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    Stepping Back

    Your child will be better prepared to tackle the bumps on the road of life if he has been given the gift of guided independence.

    Jacquie McTaggart

    dock pip

    Pip is thoroughly enjoying pre-school.    I lingered a bit longer than usual one morning when dropping Pip off, and she came up to me and said, “Mama, why are you staying here so long?”  She wanted me to leave.  She enjoys her time in the magical world of Daisytree.  She has been known to utter the words, “I love my school,” as we leave the little door of her pre-school behind us and head for the car.

    During the drive home I typically ask Pip about her morning.  One morning last week our conversation went like this, “What did you do at school this morning?”

    “Well, I wanted to play Castle with Annie and Mavis, but they kept saying I was a bat.”

    “What do you mean?”

    “They were both princesses and they’d look at me and say, ‘Oh No! There’s a bat!’  and I told them I was not a bat, but they still said it.”

    “Hmm,” said I, “that must have been frustrating.  Did you ask Lily (the teacher) for help?”


    At this point in Pip’s story I was already contemplating a discussion with Pip’s teacher.  Because Pip is such a sensitive creature, I sometimes fear that she won’t speak up for herself when she is in an uncomfortable situation.  When I was a classroom teacher, I always encouraged parents to come to me if their child was unhappy about something that had happened in class.  My philosophy was that I would rather nip a situation in the bud instead of having a child feel anxious about something.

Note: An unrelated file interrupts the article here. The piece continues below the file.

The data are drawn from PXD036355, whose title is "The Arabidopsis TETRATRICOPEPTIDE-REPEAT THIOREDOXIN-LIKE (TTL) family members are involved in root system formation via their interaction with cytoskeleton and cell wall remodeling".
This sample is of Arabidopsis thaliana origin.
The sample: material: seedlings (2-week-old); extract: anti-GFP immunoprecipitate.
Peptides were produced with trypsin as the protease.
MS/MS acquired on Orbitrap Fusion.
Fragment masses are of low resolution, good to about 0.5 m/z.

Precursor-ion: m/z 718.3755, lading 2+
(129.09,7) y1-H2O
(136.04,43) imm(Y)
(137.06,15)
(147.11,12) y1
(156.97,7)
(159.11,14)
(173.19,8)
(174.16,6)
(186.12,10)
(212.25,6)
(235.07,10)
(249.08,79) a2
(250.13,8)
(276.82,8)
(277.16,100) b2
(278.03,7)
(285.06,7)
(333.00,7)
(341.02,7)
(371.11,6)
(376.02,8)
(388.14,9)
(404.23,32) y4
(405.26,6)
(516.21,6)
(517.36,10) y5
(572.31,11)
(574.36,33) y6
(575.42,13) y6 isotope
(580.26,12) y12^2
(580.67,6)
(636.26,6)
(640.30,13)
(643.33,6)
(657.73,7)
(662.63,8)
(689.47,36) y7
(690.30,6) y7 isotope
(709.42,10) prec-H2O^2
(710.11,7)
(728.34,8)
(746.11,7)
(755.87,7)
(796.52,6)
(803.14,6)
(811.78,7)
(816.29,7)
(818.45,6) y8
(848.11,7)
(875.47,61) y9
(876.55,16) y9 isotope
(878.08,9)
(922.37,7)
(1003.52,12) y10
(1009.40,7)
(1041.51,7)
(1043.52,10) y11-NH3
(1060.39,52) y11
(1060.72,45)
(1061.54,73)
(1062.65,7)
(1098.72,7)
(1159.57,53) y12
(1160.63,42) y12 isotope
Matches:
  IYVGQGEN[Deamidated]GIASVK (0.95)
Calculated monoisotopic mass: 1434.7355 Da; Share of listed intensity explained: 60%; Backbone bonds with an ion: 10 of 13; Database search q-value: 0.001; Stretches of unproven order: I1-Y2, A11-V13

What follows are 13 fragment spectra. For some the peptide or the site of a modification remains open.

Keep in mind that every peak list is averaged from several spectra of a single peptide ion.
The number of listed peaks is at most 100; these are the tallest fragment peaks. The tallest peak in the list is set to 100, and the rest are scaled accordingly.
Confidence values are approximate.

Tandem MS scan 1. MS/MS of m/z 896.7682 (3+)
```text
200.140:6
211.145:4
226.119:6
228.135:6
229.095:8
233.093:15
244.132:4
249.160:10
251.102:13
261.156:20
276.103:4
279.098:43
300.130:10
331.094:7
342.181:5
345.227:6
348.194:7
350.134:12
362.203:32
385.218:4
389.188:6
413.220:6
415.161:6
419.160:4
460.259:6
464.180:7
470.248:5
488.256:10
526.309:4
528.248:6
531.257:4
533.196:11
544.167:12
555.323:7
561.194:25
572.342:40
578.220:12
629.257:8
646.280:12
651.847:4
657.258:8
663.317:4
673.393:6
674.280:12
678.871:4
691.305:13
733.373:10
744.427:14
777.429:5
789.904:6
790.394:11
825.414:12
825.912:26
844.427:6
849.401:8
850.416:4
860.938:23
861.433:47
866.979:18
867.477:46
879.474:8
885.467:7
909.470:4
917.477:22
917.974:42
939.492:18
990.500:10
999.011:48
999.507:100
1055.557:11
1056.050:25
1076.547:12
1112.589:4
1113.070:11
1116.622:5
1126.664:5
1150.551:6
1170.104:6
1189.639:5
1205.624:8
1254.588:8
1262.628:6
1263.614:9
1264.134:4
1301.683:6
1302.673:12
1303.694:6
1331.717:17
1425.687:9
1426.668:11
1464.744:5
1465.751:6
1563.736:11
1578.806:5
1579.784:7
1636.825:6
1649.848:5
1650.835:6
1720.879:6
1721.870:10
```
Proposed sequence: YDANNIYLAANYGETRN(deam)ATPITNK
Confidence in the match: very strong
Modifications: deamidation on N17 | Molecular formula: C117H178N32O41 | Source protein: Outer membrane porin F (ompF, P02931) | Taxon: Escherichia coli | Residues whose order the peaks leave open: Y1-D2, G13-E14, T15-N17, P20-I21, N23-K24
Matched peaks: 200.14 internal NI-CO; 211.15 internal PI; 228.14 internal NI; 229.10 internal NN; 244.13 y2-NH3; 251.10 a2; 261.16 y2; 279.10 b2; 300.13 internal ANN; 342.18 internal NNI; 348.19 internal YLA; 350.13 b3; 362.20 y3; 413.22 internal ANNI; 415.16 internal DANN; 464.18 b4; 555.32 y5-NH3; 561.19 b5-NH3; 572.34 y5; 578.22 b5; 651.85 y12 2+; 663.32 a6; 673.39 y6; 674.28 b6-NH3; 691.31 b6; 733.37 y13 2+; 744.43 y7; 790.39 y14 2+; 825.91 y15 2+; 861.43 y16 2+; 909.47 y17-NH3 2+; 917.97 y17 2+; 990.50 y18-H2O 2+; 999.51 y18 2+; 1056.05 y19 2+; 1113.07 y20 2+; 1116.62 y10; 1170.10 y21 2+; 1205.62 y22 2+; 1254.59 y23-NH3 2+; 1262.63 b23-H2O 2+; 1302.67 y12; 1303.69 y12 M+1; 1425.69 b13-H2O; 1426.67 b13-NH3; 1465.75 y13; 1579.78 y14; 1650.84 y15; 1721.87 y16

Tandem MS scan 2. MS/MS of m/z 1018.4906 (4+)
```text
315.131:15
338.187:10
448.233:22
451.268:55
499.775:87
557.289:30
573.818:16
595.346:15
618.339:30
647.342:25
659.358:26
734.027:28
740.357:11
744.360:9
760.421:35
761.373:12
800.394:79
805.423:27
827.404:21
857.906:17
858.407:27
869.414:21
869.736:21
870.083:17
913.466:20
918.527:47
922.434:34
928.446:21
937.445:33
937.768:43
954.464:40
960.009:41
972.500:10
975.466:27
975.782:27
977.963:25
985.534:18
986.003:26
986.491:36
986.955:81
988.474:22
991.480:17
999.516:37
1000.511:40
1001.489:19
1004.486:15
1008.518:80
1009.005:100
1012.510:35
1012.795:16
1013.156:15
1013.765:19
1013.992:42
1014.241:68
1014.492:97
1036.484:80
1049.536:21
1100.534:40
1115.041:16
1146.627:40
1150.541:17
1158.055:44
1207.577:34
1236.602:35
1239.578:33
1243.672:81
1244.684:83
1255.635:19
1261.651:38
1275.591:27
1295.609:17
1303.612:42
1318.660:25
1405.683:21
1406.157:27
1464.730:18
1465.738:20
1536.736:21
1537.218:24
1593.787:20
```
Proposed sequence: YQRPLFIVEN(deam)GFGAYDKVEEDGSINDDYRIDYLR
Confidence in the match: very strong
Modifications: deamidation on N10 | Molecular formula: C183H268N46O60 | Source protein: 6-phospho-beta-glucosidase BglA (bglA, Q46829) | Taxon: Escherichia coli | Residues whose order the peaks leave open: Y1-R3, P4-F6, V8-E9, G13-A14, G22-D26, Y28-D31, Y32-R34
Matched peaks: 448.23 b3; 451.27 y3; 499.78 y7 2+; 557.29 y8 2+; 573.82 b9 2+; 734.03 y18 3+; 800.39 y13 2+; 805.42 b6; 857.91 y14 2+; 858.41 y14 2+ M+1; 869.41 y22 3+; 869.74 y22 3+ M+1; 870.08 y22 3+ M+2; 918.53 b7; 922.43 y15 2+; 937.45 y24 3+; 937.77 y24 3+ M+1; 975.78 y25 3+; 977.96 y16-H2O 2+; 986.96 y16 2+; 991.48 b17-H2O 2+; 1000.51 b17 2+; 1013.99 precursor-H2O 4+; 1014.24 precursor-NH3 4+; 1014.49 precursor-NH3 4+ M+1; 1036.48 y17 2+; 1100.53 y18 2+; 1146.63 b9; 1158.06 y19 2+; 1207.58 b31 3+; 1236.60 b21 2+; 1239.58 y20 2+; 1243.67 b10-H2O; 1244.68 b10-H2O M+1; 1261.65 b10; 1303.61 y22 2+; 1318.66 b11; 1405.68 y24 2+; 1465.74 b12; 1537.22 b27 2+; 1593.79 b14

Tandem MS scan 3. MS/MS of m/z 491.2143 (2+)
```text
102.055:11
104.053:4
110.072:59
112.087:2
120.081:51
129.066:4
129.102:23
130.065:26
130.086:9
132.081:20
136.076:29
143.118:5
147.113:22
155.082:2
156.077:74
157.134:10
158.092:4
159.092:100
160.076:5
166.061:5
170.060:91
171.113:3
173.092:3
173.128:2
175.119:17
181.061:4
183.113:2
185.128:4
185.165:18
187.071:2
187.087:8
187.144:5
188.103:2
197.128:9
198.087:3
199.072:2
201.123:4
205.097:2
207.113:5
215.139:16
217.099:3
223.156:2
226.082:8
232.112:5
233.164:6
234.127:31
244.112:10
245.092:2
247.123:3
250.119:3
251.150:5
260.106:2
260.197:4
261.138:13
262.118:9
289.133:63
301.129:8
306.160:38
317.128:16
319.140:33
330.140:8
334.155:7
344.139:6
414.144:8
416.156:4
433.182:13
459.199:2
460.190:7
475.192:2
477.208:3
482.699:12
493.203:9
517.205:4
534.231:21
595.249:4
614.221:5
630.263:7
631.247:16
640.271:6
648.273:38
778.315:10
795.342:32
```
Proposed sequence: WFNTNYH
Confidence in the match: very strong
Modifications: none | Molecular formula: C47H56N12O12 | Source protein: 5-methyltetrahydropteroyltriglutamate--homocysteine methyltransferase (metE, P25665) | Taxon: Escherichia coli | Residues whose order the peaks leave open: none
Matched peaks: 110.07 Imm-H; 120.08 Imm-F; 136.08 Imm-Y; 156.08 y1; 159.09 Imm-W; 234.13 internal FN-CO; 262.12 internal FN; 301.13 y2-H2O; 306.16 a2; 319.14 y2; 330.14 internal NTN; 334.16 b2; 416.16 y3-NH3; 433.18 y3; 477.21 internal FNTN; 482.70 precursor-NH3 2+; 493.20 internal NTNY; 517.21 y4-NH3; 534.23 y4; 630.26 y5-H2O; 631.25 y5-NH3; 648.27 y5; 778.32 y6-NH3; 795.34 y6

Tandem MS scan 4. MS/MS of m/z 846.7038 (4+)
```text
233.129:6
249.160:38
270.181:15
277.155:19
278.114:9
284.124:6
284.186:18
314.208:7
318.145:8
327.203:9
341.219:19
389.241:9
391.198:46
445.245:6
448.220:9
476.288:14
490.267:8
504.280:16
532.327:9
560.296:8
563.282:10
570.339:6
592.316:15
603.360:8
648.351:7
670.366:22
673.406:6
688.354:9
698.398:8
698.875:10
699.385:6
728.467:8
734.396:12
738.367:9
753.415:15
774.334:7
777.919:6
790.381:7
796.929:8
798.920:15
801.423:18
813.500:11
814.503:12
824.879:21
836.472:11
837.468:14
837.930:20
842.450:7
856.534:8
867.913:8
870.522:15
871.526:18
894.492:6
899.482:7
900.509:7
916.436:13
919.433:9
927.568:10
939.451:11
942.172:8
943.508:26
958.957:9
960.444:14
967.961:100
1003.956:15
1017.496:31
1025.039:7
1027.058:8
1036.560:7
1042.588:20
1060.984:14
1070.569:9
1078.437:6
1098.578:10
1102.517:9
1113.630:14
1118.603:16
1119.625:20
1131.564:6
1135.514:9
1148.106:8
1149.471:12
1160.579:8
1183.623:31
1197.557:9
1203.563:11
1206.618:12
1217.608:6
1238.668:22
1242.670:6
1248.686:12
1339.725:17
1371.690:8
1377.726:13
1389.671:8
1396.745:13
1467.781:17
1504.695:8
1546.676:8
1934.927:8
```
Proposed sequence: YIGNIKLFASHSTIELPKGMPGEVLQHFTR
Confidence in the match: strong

At the same time, I want to encourage Pip to find her own voice.  My job as a parent is to help Pip become independent, and even at the tender age of three, she needs to know that her father and I believe in her.

    Back in the car, I asked Pip how she had felt when the girls called her a bat.

    “I didn’t like it, Mama.”

    “I can understand that, Pip.  So what did you do?”

    “I left the castle and played with Tim.”

    I was ecstatic with this turn of events, but I tried to curb my enthusiasm, “And did you enjoy playing with Tim?”

    “Yup,” Pip finished.

    PERFECTION.  Pip handled the situation beautifully.  She spoke up for herself, then left the scene when her friends weren’t playing in a way that she enjoyed.  It was far better than asking a teacher to intervene.  Pip’s finding her voice.  One experience at a time.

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